First Volunteer Bank Receives Top Honor From U.S. Small Business Administration

Tuesday, September 24, 2013
Shown, from left to right, are Jeff Bridgman, First Volunteer commercial banker; Greg Haskew, First Volunteer Credit administration; Walter Perry, SBA Tennessee district director; and Steve Bullard, First Volunteer commercial banker.
Shown, from left to right, are Jeff Bridgman, First Volunteer commercial banker; Greg Haskew, First Volunteer Credit administration; Walter Perry, SBA Tennessee district director; and Steve Bullard, First Volunteer commercial banker.

First Volunteer Bank was awarded the 2012 Tennessee SBA First Mortgage Lender of the Year by the U.S. Small Business Administration.

“In an environment when many banks are not lending, this confirms that First Volunteer is not only lending; but is finding ways to help business consumers with their credit needs,” said Patti W. Steele, president and CEO for First Volunteer. 

First Volunteer ranked first in number of 504 First Mortgage Loans for Tennessee by the Small Business Administration.

“These award winners represent the many excellent small businesses that we have in the Volunteer State,” said Walter Perry, district director of SBA’s Tennessee District Office.  “All across Tennessee, our hard working award winners are the very best at what they do,” said Perry. “SBA is proud of our partnership and pleased to honor these award winners for their role in helping small businesses start up, grow and succeed.”

“We are so excited to be able to work with our customers and offer the great products that the Small Business Administration provides.  In the economy we are in, we are always looking at opportunities to help our customers with their credit needs,” Ms. Steele said.

Gregory K. Haskew, senior vice president of Credit Administration, accepted the award on behalf of the Bank at an SBA awards meeting in Chattanooga.


Michelle Consiglio-Young Joins Courts As Legislative Liaison, Assistant General Counsel

   Michelle Consiglio-Young has been named legislative liaison and assistant general counsel for the Tennessee Administrative Office of the Courts. In this role, she will be drafting and tracking legislation for the judiciary, following other proposed legislation, assisting members of the General Assembly with information about Tennessee courts, informing members of the ... (click for more)

Supreme Court Affirms Disability Award For Employee With High-Frequency Hearing Loss

The Tennessee Supreme Court has ruled that an employee is entitled to the full amount of workers’ compensation benefits awarded to him by a trial court. In  2009, Orville Lambdin retired from Goodyear Tire & Rubber Company where he had worked as a tire builder for over 35 years. He later sought workers’ compensation benefits based upon his loss of hearing. At trial, ... (click for more)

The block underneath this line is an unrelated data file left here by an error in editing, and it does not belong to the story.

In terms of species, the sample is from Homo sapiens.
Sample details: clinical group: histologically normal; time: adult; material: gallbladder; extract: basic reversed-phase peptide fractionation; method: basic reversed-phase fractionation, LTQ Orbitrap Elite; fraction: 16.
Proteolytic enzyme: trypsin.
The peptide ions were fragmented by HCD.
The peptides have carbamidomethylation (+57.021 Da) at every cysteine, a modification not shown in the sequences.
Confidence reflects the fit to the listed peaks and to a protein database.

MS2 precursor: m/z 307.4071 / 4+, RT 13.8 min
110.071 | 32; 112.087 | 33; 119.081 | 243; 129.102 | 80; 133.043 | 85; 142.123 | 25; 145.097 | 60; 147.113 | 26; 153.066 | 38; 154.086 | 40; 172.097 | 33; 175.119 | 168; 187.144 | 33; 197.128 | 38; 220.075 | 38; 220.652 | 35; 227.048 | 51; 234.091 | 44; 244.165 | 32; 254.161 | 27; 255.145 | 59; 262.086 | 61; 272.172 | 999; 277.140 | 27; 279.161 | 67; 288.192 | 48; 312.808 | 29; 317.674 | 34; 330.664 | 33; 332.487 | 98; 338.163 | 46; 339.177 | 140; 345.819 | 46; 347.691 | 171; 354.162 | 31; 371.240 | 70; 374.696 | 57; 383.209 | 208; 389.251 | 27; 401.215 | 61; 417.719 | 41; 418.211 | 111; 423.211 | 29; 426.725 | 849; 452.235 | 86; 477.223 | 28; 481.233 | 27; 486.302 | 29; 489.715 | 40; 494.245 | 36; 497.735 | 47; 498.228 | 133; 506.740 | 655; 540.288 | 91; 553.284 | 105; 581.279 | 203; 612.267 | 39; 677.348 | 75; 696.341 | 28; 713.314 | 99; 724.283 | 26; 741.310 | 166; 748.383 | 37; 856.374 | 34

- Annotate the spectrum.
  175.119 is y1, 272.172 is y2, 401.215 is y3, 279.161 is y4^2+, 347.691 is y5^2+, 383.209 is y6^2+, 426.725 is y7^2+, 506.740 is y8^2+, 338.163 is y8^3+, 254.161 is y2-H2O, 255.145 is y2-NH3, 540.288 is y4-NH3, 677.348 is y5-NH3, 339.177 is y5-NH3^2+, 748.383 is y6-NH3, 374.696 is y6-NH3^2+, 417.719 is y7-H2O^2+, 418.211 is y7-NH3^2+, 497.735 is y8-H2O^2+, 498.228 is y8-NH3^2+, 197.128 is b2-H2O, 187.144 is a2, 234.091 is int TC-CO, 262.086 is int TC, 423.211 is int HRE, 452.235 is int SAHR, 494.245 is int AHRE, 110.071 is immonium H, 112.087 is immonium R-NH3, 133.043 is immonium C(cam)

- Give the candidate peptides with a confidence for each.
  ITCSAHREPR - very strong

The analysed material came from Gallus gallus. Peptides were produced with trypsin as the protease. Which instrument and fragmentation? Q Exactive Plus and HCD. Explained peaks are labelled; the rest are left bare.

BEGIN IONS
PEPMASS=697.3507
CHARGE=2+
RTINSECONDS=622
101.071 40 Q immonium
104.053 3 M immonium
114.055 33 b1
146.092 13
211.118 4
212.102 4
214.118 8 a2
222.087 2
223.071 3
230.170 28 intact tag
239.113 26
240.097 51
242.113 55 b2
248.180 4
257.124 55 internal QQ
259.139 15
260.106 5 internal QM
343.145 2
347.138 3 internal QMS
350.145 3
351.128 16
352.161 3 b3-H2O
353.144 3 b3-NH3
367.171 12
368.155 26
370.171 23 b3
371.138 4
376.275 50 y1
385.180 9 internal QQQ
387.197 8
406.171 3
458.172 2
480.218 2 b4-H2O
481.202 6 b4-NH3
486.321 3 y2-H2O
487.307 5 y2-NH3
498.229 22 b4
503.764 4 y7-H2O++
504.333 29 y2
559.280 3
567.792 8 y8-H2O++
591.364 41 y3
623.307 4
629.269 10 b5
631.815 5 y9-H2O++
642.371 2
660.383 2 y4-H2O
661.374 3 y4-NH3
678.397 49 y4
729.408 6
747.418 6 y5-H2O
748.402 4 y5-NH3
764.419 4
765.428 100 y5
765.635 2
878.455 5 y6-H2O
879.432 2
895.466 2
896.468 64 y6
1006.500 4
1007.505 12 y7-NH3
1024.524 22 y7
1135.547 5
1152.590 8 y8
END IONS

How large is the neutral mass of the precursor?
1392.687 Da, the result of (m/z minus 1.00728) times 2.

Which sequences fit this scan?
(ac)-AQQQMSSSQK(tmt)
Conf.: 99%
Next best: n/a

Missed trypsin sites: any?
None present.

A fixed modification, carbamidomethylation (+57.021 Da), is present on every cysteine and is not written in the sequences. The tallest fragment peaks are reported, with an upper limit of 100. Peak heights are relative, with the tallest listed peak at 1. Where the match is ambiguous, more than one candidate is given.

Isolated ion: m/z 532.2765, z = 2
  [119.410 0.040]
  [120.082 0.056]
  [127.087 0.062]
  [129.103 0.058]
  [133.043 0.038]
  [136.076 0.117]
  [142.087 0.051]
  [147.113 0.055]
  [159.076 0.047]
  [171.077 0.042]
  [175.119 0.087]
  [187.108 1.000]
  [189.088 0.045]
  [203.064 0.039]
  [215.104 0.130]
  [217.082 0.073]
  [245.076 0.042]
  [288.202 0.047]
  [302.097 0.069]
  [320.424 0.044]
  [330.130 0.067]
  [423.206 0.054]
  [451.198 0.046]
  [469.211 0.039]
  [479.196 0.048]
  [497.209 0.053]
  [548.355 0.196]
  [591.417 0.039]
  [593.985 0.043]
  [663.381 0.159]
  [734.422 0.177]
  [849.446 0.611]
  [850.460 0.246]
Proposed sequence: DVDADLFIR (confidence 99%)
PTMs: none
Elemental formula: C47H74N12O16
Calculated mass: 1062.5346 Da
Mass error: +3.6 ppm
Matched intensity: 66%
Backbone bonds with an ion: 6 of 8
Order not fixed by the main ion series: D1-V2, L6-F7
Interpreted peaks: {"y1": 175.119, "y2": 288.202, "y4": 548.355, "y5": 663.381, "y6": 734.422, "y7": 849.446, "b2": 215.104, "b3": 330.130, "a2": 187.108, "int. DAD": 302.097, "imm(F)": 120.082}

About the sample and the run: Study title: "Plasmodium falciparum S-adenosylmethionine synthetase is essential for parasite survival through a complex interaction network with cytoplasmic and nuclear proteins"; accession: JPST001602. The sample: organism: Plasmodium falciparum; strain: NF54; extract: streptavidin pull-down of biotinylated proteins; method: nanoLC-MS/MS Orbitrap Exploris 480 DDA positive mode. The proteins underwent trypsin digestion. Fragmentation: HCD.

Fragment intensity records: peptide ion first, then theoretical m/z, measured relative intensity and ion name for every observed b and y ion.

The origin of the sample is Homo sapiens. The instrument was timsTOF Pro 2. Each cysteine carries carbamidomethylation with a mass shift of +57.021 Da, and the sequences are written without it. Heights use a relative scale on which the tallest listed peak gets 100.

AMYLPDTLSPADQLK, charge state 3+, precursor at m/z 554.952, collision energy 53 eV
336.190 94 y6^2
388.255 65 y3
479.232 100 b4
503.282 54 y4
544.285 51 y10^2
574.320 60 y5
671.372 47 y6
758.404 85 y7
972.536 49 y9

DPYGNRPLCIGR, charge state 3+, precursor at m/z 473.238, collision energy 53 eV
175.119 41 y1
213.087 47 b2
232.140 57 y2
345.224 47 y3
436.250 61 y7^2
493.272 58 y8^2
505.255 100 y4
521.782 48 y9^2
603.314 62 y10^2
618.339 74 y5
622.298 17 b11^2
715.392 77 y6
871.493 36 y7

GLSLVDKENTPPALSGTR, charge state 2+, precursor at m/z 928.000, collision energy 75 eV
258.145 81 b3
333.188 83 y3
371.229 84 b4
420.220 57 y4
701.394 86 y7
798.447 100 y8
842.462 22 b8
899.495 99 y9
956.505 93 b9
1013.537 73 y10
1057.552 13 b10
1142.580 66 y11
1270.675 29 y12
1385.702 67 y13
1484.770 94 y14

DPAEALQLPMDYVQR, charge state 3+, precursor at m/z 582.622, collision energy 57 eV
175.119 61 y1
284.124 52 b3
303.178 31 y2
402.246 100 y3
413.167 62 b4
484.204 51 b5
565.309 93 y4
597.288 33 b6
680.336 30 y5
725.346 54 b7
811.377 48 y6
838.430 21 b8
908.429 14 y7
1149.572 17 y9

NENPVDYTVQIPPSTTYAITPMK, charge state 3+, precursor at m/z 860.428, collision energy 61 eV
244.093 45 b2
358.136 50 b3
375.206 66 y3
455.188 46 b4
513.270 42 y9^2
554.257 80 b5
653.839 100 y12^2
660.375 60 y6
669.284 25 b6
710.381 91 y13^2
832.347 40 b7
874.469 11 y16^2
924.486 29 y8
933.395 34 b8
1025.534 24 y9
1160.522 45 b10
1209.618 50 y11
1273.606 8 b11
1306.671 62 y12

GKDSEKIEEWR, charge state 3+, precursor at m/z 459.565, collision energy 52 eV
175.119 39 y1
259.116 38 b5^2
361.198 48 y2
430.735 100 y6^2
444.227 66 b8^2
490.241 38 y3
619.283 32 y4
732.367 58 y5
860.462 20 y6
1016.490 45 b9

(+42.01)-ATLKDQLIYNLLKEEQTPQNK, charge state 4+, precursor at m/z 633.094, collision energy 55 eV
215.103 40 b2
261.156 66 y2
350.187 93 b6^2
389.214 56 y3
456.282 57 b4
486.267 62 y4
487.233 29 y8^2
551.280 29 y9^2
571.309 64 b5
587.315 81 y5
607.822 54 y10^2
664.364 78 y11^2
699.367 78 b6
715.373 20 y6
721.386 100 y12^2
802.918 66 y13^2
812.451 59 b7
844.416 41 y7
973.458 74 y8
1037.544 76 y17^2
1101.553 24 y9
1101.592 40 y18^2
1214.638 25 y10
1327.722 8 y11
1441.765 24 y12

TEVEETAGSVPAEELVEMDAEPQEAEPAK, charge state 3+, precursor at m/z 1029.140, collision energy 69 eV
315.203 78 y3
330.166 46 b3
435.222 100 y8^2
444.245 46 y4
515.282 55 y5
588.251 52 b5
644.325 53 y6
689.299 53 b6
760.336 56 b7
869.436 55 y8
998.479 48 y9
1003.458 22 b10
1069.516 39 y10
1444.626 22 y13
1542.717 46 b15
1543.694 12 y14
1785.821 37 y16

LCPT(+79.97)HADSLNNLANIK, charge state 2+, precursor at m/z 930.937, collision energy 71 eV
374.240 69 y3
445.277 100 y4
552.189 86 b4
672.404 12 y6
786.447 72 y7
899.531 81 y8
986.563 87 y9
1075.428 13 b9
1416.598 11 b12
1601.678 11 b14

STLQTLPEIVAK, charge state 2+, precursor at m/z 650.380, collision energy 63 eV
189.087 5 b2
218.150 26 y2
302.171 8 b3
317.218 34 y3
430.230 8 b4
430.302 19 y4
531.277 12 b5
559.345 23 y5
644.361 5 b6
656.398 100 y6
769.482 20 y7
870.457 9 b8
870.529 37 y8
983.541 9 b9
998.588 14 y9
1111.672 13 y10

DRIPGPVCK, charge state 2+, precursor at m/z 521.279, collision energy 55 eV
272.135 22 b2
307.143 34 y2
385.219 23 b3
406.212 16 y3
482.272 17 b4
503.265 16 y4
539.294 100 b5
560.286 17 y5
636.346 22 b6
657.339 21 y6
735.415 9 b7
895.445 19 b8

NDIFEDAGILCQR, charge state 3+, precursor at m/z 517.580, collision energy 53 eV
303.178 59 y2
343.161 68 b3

Chance Loftis Set To Be Freed From Jail After Jury Finds Him Guilty Of Only Misdemeanor Charge

Chance Loftis is set to be freed from jail on Monday after a Criminal Court jury on Friday afternoon found him guilty of only a minor charge. Instead of murder in the death of 46-year-old Donald Rogers, the jury in the courtroom of Judge Don Poole found him guilty of the lesser charge of reckless endangerment. He was found not guilty of aggravated animal cruelty in the beating ... (click for more)

Dr. David Seaberg Steps Down From Position As Dean For UT College Of Medicine In Chattanooga

David M. Stern, MD, executive dean of the University of Tennessee College of Medicine at UT Health Science Center (UTHSC), and Kevin Spiegel, president and CEO for Erlanger Health System, announced that  David Seaberg, MD, will be stepping down from the joint positions of dean of the UT College of Medicine, Chattanooga, and senior vice president of the Erlanger Health System. ... (click for more)

It's Time To Insure Tennessee - And Response

Tennessee has a problem.  What is the value of saving the lives of 1,000 Tennesseans each year? That is exactly what can be expected if 176,000 Tennesseans gain health insurance through Insure Tennessee. A New England Journal of Medicine study showed that expansion of Medicaid was associated with a 6% reduction in yearly mortality for people in the 34-65 age group. Statistically, ... (click for more)

Roy Exum: What About The Ashes?

I attended my fifth funeral in the month of January the other day and, while I wish a lot of my friends would hang around a little longer, I was amused by the conversation in the pew before the service began. The question was “ … then what do you do with the ashes?” More and more people are being cremated and asking their loved ones to scatter their ashes -- more properly called ... (click for more)